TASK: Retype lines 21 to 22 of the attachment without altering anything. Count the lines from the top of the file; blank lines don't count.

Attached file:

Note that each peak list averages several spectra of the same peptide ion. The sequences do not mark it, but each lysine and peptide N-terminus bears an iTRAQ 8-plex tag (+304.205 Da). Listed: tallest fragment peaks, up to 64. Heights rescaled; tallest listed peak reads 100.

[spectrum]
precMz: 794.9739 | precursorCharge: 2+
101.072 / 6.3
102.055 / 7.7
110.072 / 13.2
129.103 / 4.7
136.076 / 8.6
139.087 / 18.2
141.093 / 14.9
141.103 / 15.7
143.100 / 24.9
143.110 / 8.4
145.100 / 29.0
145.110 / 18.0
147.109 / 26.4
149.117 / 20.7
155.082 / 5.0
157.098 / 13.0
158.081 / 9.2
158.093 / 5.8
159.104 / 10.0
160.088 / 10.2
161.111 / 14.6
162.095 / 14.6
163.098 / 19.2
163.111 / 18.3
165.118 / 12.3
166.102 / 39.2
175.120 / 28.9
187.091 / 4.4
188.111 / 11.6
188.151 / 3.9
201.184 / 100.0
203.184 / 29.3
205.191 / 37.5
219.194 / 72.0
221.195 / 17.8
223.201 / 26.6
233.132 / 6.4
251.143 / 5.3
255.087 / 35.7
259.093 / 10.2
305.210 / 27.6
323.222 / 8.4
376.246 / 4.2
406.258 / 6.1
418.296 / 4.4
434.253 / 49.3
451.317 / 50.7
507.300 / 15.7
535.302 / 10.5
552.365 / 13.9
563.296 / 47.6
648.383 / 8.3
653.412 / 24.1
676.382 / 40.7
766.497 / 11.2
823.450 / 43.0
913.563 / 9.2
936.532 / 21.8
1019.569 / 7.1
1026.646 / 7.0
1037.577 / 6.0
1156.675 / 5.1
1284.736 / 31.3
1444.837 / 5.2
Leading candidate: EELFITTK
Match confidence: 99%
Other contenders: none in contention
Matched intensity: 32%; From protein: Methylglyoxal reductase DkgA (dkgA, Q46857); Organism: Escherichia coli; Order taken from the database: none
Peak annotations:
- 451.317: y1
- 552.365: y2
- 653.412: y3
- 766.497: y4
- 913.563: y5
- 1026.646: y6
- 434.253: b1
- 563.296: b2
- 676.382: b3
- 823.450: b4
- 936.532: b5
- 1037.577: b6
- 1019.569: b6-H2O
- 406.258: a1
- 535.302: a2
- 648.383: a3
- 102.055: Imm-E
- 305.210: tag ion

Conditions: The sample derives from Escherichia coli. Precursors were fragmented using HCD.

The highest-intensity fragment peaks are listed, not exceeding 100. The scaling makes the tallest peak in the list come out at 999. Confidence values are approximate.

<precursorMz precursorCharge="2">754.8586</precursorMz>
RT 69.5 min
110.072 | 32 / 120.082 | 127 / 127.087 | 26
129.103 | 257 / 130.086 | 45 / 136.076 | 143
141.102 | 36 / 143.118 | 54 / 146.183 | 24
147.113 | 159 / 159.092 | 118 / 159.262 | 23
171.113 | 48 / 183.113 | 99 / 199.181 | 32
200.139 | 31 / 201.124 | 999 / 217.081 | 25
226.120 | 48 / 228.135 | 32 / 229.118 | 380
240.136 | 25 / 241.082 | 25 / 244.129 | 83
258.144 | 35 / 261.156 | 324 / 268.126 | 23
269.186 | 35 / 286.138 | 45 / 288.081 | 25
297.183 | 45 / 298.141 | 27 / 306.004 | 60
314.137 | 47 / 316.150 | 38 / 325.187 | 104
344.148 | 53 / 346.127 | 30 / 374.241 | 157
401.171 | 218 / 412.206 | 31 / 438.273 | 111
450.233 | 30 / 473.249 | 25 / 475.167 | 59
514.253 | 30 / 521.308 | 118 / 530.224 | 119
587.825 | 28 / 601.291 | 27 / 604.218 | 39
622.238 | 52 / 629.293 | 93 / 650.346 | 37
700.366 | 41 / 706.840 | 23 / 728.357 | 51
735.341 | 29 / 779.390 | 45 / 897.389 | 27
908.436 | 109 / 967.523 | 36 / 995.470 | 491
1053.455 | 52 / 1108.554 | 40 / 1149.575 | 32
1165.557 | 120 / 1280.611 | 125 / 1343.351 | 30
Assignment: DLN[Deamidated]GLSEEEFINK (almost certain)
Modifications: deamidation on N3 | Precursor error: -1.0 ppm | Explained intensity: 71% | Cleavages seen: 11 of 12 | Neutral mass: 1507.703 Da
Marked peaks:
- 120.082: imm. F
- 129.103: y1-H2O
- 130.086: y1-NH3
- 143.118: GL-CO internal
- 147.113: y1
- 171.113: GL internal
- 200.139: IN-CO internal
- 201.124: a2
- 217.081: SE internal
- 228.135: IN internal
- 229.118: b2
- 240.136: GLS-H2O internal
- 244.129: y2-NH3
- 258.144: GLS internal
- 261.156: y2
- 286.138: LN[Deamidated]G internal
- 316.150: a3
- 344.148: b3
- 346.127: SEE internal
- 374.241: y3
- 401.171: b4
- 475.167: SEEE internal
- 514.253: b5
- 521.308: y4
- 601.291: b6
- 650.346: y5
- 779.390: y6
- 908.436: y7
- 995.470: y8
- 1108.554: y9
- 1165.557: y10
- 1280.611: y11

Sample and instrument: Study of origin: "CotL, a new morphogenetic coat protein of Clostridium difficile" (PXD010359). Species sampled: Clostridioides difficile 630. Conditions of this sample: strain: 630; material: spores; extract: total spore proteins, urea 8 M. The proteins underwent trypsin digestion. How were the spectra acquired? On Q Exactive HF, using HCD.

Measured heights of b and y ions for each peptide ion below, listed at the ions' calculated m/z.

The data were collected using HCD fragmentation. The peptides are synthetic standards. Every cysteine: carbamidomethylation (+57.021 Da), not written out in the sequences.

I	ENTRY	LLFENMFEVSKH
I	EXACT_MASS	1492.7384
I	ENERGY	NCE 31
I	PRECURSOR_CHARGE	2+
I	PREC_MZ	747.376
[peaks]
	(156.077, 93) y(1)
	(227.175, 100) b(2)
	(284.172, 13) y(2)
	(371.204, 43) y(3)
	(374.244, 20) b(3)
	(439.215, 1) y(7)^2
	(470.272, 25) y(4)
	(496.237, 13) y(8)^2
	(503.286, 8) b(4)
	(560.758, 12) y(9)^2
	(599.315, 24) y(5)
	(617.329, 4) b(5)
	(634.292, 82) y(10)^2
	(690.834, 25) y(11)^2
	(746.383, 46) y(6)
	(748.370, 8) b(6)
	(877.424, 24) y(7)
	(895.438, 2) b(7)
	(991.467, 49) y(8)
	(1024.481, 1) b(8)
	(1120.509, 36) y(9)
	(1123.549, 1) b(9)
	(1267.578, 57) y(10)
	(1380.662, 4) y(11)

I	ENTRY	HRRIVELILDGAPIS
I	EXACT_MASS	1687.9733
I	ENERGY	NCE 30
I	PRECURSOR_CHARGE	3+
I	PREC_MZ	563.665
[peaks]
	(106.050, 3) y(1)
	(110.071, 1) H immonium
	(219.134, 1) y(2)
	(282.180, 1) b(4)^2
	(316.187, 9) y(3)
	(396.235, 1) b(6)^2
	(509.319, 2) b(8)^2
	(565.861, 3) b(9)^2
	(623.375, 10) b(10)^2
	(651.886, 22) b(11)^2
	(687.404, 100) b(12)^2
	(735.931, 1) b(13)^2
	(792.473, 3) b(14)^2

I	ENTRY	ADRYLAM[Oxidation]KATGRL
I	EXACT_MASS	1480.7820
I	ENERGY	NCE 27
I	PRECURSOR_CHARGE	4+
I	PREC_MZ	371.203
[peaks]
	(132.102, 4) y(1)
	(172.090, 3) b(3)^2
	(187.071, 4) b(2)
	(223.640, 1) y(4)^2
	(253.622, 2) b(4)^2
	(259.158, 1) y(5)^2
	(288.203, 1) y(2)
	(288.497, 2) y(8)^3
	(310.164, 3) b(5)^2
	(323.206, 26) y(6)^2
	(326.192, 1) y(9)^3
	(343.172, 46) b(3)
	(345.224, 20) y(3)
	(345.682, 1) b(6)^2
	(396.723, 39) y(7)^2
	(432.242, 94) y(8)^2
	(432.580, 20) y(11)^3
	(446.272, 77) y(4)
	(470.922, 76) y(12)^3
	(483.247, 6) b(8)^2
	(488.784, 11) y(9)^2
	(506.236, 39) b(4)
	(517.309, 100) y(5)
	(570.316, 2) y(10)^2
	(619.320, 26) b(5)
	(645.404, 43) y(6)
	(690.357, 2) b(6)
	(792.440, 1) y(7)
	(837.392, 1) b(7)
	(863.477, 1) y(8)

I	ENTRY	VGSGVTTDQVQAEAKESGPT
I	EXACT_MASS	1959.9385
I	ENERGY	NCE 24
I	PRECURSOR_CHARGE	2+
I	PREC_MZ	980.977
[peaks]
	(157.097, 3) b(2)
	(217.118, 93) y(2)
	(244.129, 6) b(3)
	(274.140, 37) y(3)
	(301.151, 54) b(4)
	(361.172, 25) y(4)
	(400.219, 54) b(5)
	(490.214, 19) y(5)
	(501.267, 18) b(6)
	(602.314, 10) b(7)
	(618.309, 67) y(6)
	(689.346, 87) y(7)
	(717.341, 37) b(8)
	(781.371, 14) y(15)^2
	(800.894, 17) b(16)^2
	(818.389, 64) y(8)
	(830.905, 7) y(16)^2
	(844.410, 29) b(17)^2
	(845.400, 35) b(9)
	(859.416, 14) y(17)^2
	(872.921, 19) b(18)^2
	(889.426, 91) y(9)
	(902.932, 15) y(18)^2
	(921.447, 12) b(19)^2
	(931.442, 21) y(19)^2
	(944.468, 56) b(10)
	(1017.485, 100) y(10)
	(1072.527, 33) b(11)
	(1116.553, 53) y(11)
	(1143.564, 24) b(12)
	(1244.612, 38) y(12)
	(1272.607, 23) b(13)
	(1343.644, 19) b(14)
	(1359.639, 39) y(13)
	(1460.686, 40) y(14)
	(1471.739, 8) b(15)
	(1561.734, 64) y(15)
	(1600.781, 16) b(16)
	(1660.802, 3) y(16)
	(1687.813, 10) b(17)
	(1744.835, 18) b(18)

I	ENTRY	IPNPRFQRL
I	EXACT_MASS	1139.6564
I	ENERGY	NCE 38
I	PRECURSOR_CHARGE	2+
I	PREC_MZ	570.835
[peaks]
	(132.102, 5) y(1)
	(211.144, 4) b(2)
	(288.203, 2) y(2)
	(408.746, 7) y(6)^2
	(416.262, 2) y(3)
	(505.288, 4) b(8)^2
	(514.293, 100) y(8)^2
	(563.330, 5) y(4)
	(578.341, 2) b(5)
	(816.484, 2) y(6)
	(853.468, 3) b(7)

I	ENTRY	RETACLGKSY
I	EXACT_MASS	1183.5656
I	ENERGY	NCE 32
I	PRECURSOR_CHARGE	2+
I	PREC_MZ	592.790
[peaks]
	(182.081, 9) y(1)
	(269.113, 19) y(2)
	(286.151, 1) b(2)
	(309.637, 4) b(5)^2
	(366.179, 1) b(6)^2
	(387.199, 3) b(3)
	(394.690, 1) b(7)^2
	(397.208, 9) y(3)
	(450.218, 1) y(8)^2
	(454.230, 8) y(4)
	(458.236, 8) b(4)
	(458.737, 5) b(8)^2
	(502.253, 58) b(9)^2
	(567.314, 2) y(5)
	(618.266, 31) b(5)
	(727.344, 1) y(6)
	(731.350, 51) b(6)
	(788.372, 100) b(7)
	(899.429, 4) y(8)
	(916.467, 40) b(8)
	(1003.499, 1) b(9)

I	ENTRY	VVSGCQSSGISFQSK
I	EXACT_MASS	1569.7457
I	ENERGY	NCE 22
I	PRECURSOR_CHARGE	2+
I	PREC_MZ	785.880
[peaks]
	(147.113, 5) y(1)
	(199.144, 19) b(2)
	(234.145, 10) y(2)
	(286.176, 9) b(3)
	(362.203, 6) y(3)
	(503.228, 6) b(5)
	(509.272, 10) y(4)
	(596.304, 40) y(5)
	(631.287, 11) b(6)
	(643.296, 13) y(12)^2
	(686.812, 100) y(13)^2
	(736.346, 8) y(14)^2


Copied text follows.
158.093 / 5.8
159.104 / 10.0